Black Media-Makers and the Fierce Urgency of Now
Professor Sarah J. Jackson organized a day-long symposium focused on the unique challenges experienced by Black storytellers.
On August 28, 1963, Rev. Dr. Martin Luther King, Jr. delivered his now iconic “I Have a Dream” speech during the March on Washington. In addition to envisioning a more just and equal future, he stressed that civil rights for Black Americans could not wait, referencing the “fierce urgency of now.”
Nearly 60 years later, the Black Lives Matter movement and the coronavirus pandemic have brought worldwide attention to the fact that Black Americans are still fighting for many of the things Dr. King considered urgent matters of his time. On the front lines of this struggle are Black media-makers — journalists, podcasters, filmmakers, writers, visual artists, and others — who tell stories of Black life, joy, and accomplishments, as well as shed light on the ways racism and oppression are embedded in every facet of American life. These storytellers communicate with compassion, nuance, and depth despite facing obstacles like censorship and gatekeeping.
Professor Sarah J. Jackson, who received a Carnegie Fellowship to research Black media-makers, organized a day-long symposium focused on the unique challenges experienced by Black storytellers and the importance of the current moment. Entitled “Black Media-Makers and the Fierce Urgency of Now,” the event was hosted virtually on December 4 by the Media, Inequality & Change Center, of which Jackson is co-director, and the Center for Media at Risk.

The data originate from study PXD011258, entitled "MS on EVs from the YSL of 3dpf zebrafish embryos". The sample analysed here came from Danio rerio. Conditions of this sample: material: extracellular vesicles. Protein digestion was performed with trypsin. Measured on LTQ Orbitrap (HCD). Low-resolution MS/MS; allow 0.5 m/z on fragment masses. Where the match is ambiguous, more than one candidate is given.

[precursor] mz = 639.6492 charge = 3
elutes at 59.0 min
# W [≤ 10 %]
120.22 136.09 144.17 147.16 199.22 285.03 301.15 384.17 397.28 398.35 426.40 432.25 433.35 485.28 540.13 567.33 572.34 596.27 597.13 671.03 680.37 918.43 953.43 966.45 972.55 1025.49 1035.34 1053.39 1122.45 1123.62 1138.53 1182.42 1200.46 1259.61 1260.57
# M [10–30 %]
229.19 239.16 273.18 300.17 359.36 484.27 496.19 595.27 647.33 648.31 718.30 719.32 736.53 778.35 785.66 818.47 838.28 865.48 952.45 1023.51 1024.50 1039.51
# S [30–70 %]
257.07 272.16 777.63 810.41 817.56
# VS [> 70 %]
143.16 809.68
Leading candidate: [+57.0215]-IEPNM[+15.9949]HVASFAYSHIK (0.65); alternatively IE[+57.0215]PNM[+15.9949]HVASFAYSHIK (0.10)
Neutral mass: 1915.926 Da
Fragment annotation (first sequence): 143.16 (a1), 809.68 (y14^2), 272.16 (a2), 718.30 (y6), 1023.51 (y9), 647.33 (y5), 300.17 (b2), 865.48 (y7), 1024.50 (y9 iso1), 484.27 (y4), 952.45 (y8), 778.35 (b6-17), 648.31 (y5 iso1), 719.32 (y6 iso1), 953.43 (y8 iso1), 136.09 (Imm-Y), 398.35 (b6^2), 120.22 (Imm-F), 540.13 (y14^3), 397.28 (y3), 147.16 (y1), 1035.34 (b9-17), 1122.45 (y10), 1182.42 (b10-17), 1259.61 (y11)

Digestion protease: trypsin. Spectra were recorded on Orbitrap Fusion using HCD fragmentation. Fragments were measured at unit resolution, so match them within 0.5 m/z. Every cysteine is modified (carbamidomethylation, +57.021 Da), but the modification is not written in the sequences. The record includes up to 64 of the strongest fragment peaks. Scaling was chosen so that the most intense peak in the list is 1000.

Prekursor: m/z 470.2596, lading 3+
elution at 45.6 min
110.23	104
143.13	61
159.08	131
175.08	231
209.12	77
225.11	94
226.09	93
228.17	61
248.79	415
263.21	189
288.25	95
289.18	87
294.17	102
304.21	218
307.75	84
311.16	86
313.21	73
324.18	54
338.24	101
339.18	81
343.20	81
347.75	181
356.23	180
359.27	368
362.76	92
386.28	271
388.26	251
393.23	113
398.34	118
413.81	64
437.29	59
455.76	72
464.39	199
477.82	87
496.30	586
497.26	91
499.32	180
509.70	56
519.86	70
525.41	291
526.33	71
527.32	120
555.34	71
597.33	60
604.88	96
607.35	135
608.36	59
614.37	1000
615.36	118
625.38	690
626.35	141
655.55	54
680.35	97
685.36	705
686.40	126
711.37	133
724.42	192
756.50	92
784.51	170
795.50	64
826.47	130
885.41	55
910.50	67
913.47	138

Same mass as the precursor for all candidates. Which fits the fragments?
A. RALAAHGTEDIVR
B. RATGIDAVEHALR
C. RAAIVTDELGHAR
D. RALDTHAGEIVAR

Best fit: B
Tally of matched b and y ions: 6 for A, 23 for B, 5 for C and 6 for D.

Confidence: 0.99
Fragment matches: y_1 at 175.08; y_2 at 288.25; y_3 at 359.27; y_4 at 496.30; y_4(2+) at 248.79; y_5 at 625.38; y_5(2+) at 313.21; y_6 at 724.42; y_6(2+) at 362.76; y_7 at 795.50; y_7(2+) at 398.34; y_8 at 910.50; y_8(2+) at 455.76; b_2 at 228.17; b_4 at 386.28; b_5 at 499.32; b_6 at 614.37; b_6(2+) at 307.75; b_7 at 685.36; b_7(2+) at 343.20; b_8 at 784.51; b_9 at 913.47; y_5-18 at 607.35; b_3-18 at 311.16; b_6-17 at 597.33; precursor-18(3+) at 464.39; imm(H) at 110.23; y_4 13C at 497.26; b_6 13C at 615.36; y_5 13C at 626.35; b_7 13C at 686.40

The day featured four panels, each composed of three notable media-makers and moderated by Jackson. Panelists discussed how journalists should cover race, how to increase diversity in mediamaking, “objective” versus “activist” reporting, the possibilities of independent media organizations, and more. The panelists also shared personal stories of their experiences as Black storytellers in predominately white industries.
The first panel — featuring Gene Demby of Code Switch, Errin Haines of The 19th, and Maori Holmes of BlackStar Film Festival — focused on the importance of covering stories about Black folks that aren’t primarily about racism, the ways that white gatekeepers inhibit the work of Black media-makers, and how Black storytellers can protect themselves from burnout.
During the second panel, Stacy-Marie Ishmael of the Texas Tribune, Chenjerai Kumanyika of Uncivil, and Wesley Lowery of CBS News highlighted the need to bring historical and contemporary context to journalism, why media outlets should assign stories about race to journalists with the expertise to cover them well, and how terms like objectivity and activism are used as weapons against Black media-makers.
Focused on political reporting, the third panel included Jelani Cobb of the New Yorker, Beatrice Peterson of ABC News, and Ayesha Rascoe of NPR. Their conversation considered the specific challenges of covering politics and policy during the Trump Administration, the ways Black reporters have been personally attacked for simply doing their jobs, and what the most important policy issues will be in 2021.
The final panel of the day — composed of Nuala Cabral of Independence Public Media Foundation, Tauhid Chappell of Free Press, and filmmaker Aishah Shahidah Simmons — discussed the possibilities of independent media and divestment from corporate newsrooms, the importance of giving Black storytellers a chance to do radical work, and the ability of activist media to bring attention to issues traditionally excluded from mainstream coverage.
While the symposium addressed many important topics, the concept of power was a recurring theme throughout the day. Who has power over media-making industries? What stories are those in power allowing to be told? How can we diversify the powers-that-be and/or create new structures of power in order to allow for different and better stories to be told?
Despite the many challenges Black media-makers face, they press on toward the goal for better and truer journalism, increased representation in media-making, and, ultimately, a more just world.